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Stardom was a rocky road for blues legend Etta James

Etta James' performance of the enduring classic "At Last" was the embodiment of refined soul: Angelic-sounding strings harkened the arrival of her passionate yet measured vocals as she sang tenderly about a love finally realized after a long and patient wait.

In real life, little about James was as genteel as that song. The platinum blond's first hit was a saucy R&B number about sex, and she was known as a hell-raiser who had tempestuous relationships with her family, her men and the music industry. Then she spent years battling a drug addiction that she admitted sapped away at her great talents.

James, 73, died Friday at Riverside Community Hospital from complications of leukemia, with her husband and sons at her side, her manager, Lupe De Leon said.

"It's a tremendous loss for her fans around the world," he said. "She'll be missed. A great American singer. Her music defied category."

James' spirit could not be contained -- perhaps that's what made her so magnetic in music; it is surely what made her so dynamic as one of R&B, blues and rock 'n' roll's underrated legends.

"The bad girls had the look that I liked," she wrote in her 1995 autobiography, "Rage to Survive." "I wanted to be rare, I wanted to be noticed, I wanted to be exotic as a Cotton Club chorus girl, and I wanted to be obvious as the most flamboyant hooker on the street. I just wanted to be."

She will always be remembered best for "At Last." Over the decades, brides used it as their song down the aisle and car companies to hawk their wares. Perhaps most famously, President Obama and the first lady danced to a version at his inauguration ball.

The tender, sweet song belied the turmoil in her personal life. James -- born Jamesette Hawkins -- was born in Los Angeles to a mother whom she described as a scam artist, a substance abuser and a fleeting presence during her youth. She never knew her father, although she was told and had believed, that he was the famous billiards player Minnesota Fats. He neither confirmed nor denied it: when they met, he simply told her: "I don't remember everything. I wish I did, but I don't."

James recorded a string of hits in the late 1950s and '60s, including "Trust in Me," "Something's Got a Hold On Me," "Sunday Kind of Love," "All I Could Do Was Cry," and of course, "At Last."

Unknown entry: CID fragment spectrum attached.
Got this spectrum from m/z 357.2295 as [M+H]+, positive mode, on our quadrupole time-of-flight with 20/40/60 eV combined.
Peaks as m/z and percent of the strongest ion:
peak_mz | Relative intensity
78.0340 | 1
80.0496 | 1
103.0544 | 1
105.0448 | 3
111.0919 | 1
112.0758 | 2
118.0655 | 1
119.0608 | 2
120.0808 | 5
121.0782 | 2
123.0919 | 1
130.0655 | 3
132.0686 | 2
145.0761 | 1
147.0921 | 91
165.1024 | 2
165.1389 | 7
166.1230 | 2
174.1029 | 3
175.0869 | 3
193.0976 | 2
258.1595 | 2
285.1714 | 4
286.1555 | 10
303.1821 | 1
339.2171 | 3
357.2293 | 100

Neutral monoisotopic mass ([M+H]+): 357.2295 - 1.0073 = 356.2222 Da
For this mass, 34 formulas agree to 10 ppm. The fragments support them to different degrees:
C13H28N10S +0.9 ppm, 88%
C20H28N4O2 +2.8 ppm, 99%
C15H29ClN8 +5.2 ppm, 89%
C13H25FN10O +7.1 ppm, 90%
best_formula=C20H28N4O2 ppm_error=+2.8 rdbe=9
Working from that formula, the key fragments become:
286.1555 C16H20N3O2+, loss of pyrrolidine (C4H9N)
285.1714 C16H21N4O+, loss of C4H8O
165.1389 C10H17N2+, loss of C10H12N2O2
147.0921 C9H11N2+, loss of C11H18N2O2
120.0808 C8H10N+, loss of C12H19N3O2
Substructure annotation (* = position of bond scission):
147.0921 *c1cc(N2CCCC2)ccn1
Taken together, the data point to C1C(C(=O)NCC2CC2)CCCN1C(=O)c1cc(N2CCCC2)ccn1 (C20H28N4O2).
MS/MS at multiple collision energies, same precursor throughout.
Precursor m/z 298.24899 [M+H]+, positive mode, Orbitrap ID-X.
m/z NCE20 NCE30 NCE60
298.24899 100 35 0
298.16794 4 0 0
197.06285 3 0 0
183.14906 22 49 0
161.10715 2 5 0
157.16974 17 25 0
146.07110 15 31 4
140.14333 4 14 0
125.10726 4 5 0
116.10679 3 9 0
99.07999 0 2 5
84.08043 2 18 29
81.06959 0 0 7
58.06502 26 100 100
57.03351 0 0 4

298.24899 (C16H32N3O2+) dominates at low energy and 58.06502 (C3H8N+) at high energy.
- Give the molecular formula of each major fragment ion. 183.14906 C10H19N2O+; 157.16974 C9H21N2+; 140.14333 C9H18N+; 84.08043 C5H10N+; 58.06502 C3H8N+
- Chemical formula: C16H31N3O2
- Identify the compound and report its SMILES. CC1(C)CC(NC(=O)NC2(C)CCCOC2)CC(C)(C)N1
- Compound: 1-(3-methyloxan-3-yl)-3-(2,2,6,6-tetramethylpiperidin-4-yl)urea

"[Chess Records founder] Leonard Chess was the most aware of anyone. He went up and down the halls of Chess announcing, 'Etta's crossed over! Etta's crossed over!' I still didn't know exactly what that meant, except that maybe more white people were listening to me."

Her professional success, however, was balanced against personal demons, namely a drug addiction.

"I was trying to be cool," she told the AP in 1995, explaining what had led her to try heroin.

"At one time, my heavy role models were all druggies. Billie Holiday sang so groovy. Is that because she's on drugs?"

Her addiction ed to a harrowing existence that included time behind bars. It sapped her singing abilities and her money, eventually, almost destroying her career.

She finally quit the habit and managed herself for a while, calling up small clubs and asking them, "Have you ever heard of Etta James?" in order to get gigs. In 1984, she was tapped to sing the national anthem at the Olympic Games in Los Angeles, and her career got the resurgent boost it needed.

Drug addiction wasn't her only problem. She struggled with her weight, and often performed from a wheelchair as she got older and heavier. In the early 2000s, she had weight-loss surgery and shed some 200 pounds.

James was inducted into the Rock Hall in 1993, captured Grammys for best contemporary blues album for "Let's Roll," one for best traditional blues album for "Blues to the Bone," one for best jazz vocal performance for "Mystery Lady: Songs of Billie Holiday," and in 2003 for lifetime achievement.

Her health went into decline, and by 2011, she was being cared for at home by a personal doctor. She suffered from dementia, kidney problems and leukemia.

In October 2011, it was announced she was retiring from recording, and a final album, "The Dreamer," was released.